A new surveillance study makes an alarming discovery: sexually transmitted disease (STD) gonorrhea has become resistant to one of the two antibiotics prescribed to treat it. Based on the study from the Centers for Disease Control and Prevention (CDC), the STD is almost considered “untreatable” as it can fight off azithromycin.
Quick Facts about Gonorrhea
Gonorrhea is one of the most common STDs to exist in the United States:
- Caused by Neisseria gonorrhoeae, a bacterium that can infect the throat, genitals, and the rectum
- Can occur in both men and women
- Common in younger people from 15 to 24 years old
- Around 800,000 infections exist in the US alone every year, but more than half remain undiagnosed
- Symptoms include burning sensation while urinating and discharge that can be white or green, though some people don’t have symptoms at all
- Treatment is done with two antibiotics namely ceftriaxone (injection) and azithromycin (oral dose)
The CDC did say that the duo of antibiotics still work, but there is a huge sign that future treatment options may not include azithromycin. This is distressing especially because gonorrhea is already resistant to other antibiotics, namely tetracycline, fluoroquinolones, and penicillin.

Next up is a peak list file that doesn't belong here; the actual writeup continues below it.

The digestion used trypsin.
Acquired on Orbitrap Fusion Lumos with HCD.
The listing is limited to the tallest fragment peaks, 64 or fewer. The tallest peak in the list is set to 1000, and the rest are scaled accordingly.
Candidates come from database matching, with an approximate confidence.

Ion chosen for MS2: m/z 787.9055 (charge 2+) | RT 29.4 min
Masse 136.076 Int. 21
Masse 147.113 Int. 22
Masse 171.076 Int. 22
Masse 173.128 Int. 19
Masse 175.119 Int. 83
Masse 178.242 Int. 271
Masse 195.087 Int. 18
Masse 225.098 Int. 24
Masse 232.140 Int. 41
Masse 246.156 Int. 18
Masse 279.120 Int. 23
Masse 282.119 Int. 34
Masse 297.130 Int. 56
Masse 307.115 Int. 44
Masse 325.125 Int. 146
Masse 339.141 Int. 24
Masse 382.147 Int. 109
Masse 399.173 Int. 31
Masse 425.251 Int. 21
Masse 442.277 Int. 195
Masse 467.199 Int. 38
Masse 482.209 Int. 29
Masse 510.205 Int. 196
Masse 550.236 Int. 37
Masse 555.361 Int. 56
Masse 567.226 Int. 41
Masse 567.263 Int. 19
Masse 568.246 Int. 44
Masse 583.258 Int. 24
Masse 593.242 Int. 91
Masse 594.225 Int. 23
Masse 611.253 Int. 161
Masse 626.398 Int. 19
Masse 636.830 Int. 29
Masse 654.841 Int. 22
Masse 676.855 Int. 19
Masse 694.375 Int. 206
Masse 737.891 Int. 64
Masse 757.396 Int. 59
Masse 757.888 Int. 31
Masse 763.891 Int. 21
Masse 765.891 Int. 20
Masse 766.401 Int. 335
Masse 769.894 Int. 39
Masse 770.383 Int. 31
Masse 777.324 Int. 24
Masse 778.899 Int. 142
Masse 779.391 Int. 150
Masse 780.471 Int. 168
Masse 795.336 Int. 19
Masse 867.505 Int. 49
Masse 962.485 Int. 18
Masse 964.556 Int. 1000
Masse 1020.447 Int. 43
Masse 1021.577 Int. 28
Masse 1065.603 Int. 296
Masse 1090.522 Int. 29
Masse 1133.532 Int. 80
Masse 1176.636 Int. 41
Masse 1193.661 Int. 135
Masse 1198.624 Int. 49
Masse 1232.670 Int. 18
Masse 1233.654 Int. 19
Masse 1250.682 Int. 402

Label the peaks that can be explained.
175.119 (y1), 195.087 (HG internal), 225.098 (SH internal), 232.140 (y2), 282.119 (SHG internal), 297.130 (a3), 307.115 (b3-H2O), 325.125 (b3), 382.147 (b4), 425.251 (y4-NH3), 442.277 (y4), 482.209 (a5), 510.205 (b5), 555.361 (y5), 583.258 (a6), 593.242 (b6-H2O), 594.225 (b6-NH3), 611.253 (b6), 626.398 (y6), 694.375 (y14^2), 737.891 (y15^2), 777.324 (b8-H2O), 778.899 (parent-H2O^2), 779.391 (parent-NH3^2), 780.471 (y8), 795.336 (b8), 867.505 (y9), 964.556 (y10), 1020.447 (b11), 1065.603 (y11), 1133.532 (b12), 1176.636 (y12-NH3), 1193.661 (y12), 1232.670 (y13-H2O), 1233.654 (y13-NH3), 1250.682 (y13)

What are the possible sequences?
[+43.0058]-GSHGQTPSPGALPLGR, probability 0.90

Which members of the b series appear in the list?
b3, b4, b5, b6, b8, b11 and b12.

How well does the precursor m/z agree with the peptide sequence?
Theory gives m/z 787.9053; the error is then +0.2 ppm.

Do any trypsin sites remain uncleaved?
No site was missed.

The Threat of Antibiotic Resistance
According to the latest information from the surveillance system of the CDC, there is a frightening rise in gonorrhea’s response to azithromycin, which is up by more than 400% from 2013 to 2014. In 2013, the weaker response to the antibiotic was only 0.6 percent. But a year later, the number hiked to 2.5%, equivalent to over 400% increase. This means that the STD showed decreased susceptibility, meaning there is weaker response to the antibiotics.
The number is still low even though it has shot up, but the bacterium has showed it ability to become resistant to antibiotics several times now, making gonorrhea a dangerous type of STD. And if the trend continues, the agency says the combination of azithromycin and ceftriaxone may not remain effective in the next few years.
The growing threat that gonorrhea may become untreatable in the future, combined with the increased occurrence of the disease, means it is more important than ever to prevent infections. If left untreated, gonorrhea can cause chronic pelvic pain and/or infertility in women, while testicular pain in men is a common consequence of the STD. In some rare cases, men can also become infertile. Gonorrhea can become fatal as well because the bacteria can move to the blood, affecting the joints and may move to the heart.